Ohio’s law reads as follows: May not receive compensation if the employee “lost his employment or has left his employment by reason of a labor dispute other than a lockout * * *.” Formerly, the law read that no benefits shall be payable to any individual who has lost his employment or has left his employment by reason of a strike in the establishment in which he was employed “as long as such strike continues.”
On December 23, 1940, in the case of United States Coal Company v. Unemployment Compensation Board of Review, 66 Ohio App. 329, it was held under the former law
that if upon expiration of the contract the employees did not show up for work they were entitled to receive unemployment compensation as there was no strike. Thereafter, the Legislature in Ohio Laws, Vol. 119, 1941, changed the law to read as it now is.
Therefore, the question is, was there or was there not a lockout in this case?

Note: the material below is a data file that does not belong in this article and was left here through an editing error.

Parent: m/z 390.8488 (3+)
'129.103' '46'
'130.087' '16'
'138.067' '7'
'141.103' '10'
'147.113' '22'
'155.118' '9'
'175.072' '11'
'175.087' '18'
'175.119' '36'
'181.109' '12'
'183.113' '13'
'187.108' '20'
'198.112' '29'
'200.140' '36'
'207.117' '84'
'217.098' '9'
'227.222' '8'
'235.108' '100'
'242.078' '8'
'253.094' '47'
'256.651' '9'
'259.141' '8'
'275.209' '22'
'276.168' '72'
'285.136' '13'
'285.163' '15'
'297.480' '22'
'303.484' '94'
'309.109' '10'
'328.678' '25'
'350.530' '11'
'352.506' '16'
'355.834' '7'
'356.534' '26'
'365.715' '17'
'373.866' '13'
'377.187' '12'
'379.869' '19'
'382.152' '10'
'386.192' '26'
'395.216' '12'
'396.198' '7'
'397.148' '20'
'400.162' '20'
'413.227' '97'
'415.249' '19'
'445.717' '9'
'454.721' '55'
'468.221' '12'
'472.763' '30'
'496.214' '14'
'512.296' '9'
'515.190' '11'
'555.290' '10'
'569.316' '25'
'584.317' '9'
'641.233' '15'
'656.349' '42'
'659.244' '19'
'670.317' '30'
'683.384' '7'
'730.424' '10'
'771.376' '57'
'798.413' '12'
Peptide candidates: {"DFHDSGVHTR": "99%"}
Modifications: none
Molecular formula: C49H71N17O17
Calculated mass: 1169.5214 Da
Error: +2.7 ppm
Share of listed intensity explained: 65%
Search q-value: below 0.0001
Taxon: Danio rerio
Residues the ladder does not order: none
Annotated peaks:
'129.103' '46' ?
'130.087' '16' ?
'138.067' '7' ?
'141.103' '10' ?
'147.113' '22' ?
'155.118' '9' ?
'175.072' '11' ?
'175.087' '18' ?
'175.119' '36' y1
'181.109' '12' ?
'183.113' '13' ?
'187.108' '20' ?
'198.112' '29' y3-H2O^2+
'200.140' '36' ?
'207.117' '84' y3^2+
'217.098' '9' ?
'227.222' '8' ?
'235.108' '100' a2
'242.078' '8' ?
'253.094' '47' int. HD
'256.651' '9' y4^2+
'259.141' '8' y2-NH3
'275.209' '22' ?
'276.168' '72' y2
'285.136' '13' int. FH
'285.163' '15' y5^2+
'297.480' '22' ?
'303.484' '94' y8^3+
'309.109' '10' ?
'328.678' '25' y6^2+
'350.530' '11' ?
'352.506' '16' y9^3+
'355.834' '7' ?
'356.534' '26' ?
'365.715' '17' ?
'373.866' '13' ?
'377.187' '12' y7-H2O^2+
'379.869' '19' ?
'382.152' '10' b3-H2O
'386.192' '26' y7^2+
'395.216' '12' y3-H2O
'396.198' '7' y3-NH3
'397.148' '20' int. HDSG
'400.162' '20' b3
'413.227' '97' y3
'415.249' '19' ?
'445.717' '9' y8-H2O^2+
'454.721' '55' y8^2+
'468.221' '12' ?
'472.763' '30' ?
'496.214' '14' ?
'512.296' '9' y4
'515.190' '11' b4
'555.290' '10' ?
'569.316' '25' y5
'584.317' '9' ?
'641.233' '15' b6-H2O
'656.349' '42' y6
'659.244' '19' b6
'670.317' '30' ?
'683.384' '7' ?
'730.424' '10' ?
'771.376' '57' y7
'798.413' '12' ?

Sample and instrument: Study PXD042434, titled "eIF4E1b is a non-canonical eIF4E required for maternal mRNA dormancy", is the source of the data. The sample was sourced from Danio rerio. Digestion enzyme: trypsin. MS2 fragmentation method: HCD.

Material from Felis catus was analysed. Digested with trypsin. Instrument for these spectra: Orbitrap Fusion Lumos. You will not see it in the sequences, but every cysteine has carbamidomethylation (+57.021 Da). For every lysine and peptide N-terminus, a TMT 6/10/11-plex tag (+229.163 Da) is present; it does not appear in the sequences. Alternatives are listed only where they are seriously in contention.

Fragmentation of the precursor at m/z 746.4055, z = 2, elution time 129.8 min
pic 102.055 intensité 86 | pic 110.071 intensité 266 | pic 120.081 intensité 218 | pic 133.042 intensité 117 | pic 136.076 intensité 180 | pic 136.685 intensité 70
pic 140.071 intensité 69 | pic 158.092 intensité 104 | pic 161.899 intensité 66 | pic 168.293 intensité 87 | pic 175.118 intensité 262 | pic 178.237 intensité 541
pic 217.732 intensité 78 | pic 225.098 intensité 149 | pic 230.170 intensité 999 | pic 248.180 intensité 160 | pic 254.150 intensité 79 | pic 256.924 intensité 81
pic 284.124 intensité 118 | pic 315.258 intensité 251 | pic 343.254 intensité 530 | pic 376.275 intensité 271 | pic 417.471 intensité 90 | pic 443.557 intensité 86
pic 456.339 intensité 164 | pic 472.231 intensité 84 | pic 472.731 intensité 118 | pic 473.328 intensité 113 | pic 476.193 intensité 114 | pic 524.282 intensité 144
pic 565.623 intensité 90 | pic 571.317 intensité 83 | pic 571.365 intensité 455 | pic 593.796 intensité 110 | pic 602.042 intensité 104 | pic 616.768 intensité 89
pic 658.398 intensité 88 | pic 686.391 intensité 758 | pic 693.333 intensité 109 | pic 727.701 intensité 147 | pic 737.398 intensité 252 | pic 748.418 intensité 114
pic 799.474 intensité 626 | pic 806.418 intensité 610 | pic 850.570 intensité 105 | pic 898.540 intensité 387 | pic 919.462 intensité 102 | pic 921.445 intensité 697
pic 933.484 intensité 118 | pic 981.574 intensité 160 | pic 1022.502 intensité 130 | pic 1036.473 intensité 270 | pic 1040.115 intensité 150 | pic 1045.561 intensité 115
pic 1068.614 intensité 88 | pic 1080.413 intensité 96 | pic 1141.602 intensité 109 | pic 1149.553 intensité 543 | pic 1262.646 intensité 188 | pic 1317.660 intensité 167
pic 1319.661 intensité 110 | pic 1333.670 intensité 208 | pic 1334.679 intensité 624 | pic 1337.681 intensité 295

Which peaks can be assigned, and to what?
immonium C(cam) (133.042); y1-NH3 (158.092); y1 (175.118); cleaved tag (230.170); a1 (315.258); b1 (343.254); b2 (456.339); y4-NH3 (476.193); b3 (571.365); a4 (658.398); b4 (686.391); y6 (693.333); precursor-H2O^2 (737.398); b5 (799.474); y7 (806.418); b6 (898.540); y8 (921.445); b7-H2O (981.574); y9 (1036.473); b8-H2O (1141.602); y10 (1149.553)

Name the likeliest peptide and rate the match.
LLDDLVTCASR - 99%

In the briefs of the parties cases from many states were cited. A few were cited from Ohio, notably Transit, Inc., v Bailey, 168 Ohio St. 351. This was one of the cases, as were all of the cases cited, where the doors were not locked but where certain actions were taken by the employers which caused the employees to leave their employment. In this case, at page 354, the Supreme Court says: “A lockout has been defined as a cessation of the furnishing of work to employees or a withholding of work from them in an effort to get for the employer more desirable terms.” (Emphasis ours.) It might be well to look at the meaning of the word “or.”
As the court points out, it could find no cases in the briefs or anywhere else outside of Ohio where the company locked the door, such as this one, to save themselves financial loss.
It would seem to the court that what the Legislature intended was if your contract runs out you must continue to work or you will receive no unemployment compensation. To the employer it says you must continue to furnish the work or the employees would be entitled to unemployment compensation.
The court does not intend to say that the union did not have the right to strike nor that the company did not have the perfect right to lock their doors. The only thing that the court is deciding is what effect this would have on the unemployment compensation.